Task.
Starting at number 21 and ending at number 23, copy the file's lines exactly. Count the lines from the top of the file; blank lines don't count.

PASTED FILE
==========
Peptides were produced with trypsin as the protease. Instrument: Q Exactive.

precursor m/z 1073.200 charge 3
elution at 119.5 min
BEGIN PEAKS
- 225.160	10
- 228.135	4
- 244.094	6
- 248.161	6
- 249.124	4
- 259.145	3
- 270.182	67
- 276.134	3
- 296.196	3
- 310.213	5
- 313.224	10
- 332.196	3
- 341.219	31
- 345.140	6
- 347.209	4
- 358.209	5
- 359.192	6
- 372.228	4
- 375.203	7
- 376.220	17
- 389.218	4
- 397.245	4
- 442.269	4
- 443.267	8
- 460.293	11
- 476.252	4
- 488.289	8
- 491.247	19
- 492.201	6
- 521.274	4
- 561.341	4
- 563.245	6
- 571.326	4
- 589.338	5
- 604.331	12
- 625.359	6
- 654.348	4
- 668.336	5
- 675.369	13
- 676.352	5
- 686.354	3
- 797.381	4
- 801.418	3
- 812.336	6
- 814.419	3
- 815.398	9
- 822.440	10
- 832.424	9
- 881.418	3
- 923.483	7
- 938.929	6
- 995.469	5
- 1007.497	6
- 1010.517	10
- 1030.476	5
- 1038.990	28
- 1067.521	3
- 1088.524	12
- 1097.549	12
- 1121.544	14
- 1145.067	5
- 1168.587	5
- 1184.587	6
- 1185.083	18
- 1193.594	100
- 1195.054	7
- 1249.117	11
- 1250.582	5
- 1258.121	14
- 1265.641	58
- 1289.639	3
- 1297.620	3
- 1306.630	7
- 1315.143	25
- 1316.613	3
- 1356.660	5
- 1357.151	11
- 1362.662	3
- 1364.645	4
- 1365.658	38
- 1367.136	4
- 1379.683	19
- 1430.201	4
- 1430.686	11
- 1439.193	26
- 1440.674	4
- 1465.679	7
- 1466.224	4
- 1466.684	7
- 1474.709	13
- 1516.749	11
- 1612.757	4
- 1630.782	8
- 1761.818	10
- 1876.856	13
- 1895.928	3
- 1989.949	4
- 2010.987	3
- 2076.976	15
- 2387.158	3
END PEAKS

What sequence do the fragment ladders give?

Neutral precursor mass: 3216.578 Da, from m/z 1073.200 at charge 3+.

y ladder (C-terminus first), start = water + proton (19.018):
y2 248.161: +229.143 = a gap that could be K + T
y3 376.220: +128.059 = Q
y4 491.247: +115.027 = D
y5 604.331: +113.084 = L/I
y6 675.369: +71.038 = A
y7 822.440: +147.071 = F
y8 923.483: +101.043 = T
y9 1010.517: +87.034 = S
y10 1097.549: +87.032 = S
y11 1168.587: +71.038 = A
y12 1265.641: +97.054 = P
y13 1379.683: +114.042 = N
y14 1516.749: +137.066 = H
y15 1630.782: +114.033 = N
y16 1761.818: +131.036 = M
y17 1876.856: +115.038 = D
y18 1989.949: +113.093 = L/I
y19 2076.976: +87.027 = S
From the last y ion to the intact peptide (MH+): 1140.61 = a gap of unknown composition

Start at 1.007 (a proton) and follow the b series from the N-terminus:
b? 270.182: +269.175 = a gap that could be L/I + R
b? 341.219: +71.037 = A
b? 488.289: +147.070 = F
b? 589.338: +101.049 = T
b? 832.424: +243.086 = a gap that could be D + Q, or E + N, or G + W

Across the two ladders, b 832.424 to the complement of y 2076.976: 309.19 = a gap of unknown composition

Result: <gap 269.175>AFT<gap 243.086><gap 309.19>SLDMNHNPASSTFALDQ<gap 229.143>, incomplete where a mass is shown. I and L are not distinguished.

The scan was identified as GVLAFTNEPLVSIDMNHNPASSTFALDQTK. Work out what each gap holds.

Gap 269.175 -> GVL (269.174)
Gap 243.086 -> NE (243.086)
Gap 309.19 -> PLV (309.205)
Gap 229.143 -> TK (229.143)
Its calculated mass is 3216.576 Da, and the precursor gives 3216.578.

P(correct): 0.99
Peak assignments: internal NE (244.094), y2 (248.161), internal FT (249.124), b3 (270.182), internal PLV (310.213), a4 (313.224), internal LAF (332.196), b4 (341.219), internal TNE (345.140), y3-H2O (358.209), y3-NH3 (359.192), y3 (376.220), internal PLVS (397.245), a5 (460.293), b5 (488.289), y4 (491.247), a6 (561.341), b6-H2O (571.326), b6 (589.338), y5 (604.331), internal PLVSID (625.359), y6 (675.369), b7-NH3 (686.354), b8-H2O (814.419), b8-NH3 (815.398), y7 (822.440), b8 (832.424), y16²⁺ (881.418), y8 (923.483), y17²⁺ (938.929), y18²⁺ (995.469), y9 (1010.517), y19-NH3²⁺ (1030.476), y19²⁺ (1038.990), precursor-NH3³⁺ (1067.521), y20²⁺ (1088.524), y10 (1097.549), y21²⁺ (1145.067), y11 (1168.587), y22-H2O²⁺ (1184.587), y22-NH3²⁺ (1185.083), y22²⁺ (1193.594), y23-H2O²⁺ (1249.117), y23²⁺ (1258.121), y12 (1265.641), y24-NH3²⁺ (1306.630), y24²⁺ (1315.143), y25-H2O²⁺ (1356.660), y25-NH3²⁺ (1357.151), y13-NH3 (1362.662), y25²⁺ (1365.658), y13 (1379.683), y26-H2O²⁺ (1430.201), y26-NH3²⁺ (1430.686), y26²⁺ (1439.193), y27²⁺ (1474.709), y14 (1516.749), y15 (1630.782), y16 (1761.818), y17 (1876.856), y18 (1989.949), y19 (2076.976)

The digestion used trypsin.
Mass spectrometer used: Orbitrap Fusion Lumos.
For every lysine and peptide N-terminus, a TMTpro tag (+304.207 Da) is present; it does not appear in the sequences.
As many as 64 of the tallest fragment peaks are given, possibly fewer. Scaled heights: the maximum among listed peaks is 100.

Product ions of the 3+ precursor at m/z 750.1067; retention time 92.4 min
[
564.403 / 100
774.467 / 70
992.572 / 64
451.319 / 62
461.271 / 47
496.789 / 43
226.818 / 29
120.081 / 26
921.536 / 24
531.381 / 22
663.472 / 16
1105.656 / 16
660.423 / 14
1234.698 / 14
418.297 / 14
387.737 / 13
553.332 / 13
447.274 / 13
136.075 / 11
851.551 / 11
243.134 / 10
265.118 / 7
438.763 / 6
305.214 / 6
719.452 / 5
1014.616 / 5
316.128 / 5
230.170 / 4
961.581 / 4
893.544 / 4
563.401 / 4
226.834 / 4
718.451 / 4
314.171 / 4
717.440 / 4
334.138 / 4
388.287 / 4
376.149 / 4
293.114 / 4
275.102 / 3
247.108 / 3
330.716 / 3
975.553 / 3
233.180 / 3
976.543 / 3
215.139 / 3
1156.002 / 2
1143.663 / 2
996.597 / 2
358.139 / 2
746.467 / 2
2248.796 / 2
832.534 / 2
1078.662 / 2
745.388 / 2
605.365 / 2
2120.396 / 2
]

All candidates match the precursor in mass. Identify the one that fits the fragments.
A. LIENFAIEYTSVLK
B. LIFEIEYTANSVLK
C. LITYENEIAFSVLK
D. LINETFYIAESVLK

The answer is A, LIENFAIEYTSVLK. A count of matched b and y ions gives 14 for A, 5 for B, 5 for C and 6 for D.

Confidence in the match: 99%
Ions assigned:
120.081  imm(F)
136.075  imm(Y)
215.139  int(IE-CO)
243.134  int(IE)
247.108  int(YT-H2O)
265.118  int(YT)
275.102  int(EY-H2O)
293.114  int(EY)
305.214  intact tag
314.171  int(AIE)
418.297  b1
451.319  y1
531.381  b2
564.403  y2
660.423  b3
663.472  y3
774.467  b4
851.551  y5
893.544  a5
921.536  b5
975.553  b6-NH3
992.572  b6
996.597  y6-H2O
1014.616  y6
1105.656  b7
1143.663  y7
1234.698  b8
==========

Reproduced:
- 359.192	6
- 372.228	4
- 375.203	7